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Itaewon Theme Streets, Murakami at Samsung Museum of Art

Itaewon Theme Streets, Murakami at Samsung Museum of Art

22nd June 2013.

Today we explored the area of Itaewon, known for its foreign flair. This is where we also visited Leeum – the Samsung Museum of Art. Samsung is the name of the founder of Korea’s largest corporation, who was collecting precious Asian artefacts during his lifetime.

On our way, I inquired about Hanbok, to find out that this outfit is 550,000 won and that my suitcase and wallet did not necessarily needed the strain. If you are interested to get a hand on and your body into those garments, then a great place in Seoul to go Hanbok shopping is here.

Seoul Korea

 

At Itaewon Station we found a Tourist Information with an incredibly helpful Seoulite who was not only sympathetic due to the fact that he was studying the Polish language, but also because he supplied us with a vegetarian guide for Korea.

Seoul Korea

 

At the tourist information we were provided with a colourful map of Itaewon’s main attractions and got a book, called the Seoul Book Of Everything (232 pages). It is written in perfect English, with a sense of humour, and does keep its promise to deliver ‘Everything you wanted to know about Seoul and were going to ask anyway‘.  It is not just tied to Seoul but outlines Korea’s history in an untiring way. A recommend-read!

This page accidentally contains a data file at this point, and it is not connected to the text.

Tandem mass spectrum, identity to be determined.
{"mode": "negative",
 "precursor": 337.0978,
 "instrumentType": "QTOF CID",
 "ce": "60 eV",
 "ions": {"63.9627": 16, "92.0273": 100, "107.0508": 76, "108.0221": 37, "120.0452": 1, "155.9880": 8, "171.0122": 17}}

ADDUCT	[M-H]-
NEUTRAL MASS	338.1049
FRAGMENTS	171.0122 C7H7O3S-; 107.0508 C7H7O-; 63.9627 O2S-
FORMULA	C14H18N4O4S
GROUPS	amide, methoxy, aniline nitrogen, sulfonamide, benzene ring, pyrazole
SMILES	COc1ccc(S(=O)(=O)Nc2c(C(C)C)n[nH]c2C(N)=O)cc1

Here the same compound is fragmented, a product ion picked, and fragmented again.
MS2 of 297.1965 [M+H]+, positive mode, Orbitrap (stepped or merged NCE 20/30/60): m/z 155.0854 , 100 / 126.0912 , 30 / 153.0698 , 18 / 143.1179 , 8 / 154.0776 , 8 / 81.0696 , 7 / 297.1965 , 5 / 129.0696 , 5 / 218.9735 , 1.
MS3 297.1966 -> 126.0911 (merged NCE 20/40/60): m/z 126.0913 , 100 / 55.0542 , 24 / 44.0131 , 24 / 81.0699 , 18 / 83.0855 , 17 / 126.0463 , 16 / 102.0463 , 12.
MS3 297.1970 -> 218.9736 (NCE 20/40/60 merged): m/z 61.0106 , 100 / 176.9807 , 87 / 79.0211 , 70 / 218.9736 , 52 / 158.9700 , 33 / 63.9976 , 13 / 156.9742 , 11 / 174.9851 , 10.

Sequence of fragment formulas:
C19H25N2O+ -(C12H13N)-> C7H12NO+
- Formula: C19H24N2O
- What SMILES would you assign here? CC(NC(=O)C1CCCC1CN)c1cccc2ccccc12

Seoul Korea

 

I was actually quite excited because one of the mentioned restaurants in the veggie booklet was in Itaewon and we were going to give it a try. Itaewon is a favourite expat area located adjacent to the main military base of the US and food is a mixture of Western, Asian and international influences. It is very popular with tourists as restaurant owners speak English and signs are in foreign languages. I have read that Koreans are slowly appreciating this district as well.

Seoul Korea

 

Itaewon is roughly divided into walking tours, which consist of Fashion Street, Antique Furniture Street, World Food Street and a walk along the army fence of the War Memorial. There is also Seoul’s huge Central Mosque. We decided to do the street attractions.

Seoul Korea

 

Starting from the landmark of World Food Street next to Itaewon Station (exit 2), the street is filled with French, Italian, Chinese, Turkish, Mexican, Bulgarian and Pakistani restaurants.

Seoul Korea

 

The street is plastered with signs that greet in many languages of the world.

Seoul Korea

 

I thought the Polish one looked a bit worn down, located right next to a busy bar. It’s what may happen to you if you try to grasp how to pronounce dzień dobry in Polish, after having consumed too many shots.

Seoul Korea